Pro Sulla is a speech delivered by M. Tullius Cicero in defence of P. Cornelius Sulla. In 62 BCE, in the aftermath of the Catilinarian conspiracy, Sulla was accused of vis (violence), specifically of having conspired with L. Sergius Catilina (Catiline) in 66 and again in 63.

Sulla was the nephew of the dictator L. Cornelius Sulla Felix. He had enriched himself greatly buying properties cheaply during his uncle's proscriptions in 81 and had been appointed patron of the colony of Pompeii by him. In 66, Sulla was elected to the consulship for 65 but, along with the other successful candidate P. Autronius Paetus, was convicted of ambitus (electoral bribery) under the lex Calpurnia of 67. As …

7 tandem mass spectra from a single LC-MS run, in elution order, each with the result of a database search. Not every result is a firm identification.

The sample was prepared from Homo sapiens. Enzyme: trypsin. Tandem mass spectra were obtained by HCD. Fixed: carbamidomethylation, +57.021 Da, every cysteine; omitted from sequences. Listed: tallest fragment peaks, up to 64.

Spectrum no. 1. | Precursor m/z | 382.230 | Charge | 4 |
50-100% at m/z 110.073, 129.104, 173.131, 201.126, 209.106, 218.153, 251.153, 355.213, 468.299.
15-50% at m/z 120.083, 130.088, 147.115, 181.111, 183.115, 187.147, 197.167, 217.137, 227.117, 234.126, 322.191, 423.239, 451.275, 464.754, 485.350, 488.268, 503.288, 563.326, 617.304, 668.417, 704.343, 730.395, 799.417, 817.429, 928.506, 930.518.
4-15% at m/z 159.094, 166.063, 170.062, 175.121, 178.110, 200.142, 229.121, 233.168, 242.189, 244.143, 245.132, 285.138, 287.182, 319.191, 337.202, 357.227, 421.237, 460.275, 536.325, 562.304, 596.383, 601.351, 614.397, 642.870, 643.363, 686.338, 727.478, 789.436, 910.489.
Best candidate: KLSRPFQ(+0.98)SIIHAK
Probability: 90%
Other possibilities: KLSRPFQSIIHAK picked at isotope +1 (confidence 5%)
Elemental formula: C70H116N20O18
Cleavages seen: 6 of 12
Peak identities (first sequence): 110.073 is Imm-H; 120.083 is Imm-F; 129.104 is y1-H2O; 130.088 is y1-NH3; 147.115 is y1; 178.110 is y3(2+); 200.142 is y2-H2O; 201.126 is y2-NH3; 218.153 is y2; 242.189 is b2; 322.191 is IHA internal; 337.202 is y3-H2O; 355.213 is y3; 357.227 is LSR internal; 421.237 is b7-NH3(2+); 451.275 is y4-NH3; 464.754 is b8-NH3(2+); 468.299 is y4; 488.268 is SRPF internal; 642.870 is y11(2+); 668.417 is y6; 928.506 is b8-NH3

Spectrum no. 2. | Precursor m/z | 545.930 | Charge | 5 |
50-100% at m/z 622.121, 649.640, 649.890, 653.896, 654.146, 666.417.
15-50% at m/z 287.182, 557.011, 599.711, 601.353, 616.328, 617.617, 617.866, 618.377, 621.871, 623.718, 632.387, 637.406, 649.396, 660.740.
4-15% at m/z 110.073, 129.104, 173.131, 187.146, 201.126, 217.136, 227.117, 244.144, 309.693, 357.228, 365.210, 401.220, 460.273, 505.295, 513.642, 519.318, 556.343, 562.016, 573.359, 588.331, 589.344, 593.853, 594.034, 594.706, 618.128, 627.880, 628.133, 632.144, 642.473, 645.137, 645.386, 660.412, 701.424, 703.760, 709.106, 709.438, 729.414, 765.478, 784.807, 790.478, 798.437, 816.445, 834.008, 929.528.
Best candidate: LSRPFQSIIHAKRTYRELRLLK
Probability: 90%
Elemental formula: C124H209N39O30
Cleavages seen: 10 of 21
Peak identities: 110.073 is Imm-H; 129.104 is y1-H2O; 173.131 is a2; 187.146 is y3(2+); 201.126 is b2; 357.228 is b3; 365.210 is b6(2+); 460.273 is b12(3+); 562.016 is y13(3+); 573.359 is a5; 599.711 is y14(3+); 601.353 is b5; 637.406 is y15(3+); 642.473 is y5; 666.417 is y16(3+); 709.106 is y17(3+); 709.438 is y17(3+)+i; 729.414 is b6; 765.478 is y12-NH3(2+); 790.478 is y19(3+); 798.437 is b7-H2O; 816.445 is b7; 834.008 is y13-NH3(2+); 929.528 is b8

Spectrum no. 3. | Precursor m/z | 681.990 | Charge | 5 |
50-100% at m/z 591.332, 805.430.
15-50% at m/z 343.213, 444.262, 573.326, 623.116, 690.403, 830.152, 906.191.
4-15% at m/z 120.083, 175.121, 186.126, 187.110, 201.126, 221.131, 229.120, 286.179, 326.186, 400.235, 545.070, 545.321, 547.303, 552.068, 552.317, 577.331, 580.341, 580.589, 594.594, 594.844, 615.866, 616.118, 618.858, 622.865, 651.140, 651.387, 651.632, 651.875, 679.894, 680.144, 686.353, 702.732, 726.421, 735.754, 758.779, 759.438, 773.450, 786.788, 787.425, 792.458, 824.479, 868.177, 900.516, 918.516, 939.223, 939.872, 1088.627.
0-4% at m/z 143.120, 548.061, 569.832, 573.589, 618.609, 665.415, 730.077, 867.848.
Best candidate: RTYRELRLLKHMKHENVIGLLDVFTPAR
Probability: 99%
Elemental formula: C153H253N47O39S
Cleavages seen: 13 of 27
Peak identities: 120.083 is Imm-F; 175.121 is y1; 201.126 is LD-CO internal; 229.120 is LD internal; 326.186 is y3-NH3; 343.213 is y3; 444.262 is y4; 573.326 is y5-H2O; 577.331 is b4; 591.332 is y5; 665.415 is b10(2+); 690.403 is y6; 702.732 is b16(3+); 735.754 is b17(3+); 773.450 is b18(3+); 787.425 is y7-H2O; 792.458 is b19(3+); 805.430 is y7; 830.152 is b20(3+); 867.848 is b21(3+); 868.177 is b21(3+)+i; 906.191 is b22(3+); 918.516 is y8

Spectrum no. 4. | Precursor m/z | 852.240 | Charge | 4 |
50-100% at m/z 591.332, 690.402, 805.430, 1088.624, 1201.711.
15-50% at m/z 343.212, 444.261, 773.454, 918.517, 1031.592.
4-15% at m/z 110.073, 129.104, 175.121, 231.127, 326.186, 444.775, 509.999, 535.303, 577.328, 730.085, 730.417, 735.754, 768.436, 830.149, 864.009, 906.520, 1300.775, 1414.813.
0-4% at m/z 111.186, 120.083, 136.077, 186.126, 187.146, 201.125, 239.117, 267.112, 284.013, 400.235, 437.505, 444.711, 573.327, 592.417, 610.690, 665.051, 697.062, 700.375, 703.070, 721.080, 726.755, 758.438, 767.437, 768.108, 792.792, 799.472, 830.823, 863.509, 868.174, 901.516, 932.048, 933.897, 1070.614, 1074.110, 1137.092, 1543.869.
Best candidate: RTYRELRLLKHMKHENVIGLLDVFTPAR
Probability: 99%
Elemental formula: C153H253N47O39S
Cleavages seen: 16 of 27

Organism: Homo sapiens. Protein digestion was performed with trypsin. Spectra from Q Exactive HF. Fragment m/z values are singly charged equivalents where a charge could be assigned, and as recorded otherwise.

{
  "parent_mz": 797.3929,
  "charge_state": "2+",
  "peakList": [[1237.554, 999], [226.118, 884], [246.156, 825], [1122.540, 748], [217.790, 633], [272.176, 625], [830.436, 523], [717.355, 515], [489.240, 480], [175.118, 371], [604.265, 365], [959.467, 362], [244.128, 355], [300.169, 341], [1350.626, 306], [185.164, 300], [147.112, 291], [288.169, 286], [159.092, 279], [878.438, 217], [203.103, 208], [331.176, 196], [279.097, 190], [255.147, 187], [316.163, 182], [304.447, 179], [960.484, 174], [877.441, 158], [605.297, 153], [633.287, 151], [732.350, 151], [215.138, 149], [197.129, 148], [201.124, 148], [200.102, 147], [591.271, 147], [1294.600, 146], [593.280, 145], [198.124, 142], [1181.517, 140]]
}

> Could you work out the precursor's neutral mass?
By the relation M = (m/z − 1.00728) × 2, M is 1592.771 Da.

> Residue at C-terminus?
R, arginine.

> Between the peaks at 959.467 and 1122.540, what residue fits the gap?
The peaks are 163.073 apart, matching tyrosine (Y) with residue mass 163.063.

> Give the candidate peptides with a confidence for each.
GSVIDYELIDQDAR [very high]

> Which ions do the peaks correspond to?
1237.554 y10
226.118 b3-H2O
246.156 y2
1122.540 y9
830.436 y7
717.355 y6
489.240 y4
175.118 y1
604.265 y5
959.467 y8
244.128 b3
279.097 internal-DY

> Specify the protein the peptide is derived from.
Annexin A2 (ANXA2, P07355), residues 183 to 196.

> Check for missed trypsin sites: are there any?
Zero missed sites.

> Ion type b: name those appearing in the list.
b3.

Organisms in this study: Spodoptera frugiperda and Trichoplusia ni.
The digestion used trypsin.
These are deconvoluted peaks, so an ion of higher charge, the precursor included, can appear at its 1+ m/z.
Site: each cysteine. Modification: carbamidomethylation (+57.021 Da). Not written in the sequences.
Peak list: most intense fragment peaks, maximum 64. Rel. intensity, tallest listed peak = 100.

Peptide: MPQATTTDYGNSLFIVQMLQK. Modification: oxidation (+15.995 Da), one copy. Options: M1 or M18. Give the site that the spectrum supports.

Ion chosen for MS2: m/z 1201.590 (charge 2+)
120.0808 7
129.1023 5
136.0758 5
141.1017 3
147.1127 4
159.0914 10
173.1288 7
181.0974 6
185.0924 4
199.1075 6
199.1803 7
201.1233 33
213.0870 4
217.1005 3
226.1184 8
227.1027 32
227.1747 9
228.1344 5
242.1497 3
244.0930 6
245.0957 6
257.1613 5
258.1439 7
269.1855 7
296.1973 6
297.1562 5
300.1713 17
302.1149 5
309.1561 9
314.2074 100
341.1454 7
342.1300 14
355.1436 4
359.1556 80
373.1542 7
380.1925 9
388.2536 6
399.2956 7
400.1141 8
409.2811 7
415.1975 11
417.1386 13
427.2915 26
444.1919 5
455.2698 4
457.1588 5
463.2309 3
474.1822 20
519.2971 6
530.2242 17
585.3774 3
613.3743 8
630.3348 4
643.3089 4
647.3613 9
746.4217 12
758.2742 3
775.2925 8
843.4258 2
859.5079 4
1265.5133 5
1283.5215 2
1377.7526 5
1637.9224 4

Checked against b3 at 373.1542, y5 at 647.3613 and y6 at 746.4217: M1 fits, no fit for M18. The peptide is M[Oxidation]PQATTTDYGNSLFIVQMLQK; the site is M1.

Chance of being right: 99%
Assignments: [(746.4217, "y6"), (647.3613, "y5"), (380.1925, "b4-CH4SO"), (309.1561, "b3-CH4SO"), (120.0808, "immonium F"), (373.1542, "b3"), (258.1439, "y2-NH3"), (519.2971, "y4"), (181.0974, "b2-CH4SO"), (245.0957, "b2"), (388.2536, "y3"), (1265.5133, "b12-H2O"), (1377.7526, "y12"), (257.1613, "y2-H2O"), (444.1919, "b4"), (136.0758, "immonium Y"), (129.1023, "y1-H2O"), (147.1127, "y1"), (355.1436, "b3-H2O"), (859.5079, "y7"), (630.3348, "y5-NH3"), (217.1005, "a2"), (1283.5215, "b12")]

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Citation:
Tweedie, Fiona Catherine. "Pro Publio Sulla". The Literary Encyclopedia. First published 21 April 2009
[http://www.litencyc.com/php/sworks.php?rec=true&UID=16056, accessed 29 July 2015.]